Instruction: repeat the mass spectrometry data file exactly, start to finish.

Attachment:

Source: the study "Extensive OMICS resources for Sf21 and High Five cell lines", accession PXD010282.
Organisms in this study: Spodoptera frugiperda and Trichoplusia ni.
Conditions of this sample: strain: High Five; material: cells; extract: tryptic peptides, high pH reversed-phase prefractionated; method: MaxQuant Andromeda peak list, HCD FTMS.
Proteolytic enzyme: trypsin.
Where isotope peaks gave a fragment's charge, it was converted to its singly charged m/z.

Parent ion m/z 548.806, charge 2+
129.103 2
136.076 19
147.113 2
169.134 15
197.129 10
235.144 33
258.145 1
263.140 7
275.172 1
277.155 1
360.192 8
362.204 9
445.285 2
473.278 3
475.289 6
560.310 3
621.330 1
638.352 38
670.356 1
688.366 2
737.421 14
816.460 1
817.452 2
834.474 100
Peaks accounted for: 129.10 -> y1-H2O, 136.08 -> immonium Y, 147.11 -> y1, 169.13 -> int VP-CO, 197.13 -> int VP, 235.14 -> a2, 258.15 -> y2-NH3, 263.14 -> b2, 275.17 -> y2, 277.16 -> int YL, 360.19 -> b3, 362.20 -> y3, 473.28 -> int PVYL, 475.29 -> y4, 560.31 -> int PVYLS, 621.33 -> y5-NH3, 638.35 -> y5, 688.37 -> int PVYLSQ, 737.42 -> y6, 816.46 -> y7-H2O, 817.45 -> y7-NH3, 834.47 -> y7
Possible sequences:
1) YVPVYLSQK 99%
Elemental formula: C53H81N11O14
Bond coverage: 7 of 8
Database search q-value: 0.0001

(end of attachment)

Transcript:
Source: the study "Extensive OMICS resources for Sf21 and High Five cell lines", accession PXD010282.
Organisms in this study: Spodoptera frugiperda and Trichoplusia ni.
Conditions of this sample: strain: High Five; material: cells; extract: tryptic peptides, high pH reversed-phase prefractionated; method: MaxQuant Andromeda peak list, HCD FTMS.
Proteolytic enzyme: trypsin.
Where isotope peaks gave a fragment's charge, it was converted to its singly charged m/z.

Parent ion m/z 548.806, charge 2+
129.103 2
136.076 19
147.113 2
169.134 15
197.129 10
235.144 33
258.145 1
263.140 7
275.172 1
277.155 1
360.192 8
362.204 9
445.285 2
473.278 3
475.289 6
560.310 3
621.330 1
638.352 38
670.356 1
688.366 2
737.421 14
816.460 1
817.452 2
834.474 100
Peaks accounted for: 129.10 -> y1-H2O, 136.08 -> immonium Y, 147.11 -> y1, 169.13 -> int VP-CO, 197.13 -> int VP, 235.14 -> a2, 258.15 -> y2-NH3, 263.14 -> b2, 275.17 -> y2, 277.16 -> int YL, 360.19 -> b3, 362.20 -> y3, 473.28 -> int PVYL, 475.29 -> y4, 560.31 -> int PVYLS, 621.33 -> y5-NH3, 638.35 -> y5, 688.37 -> int PVYLSQ, 737.42 -> y6, 816.46 -> y7-H2O, 817.45 -> y7-NH3, 834.47 -> y7
Possible sequences:
1) YVPVYLSQK 99%
Elemental formula: C53H81N11O14
Bond coverage: 7 of 8
Database search q-value: 0.0001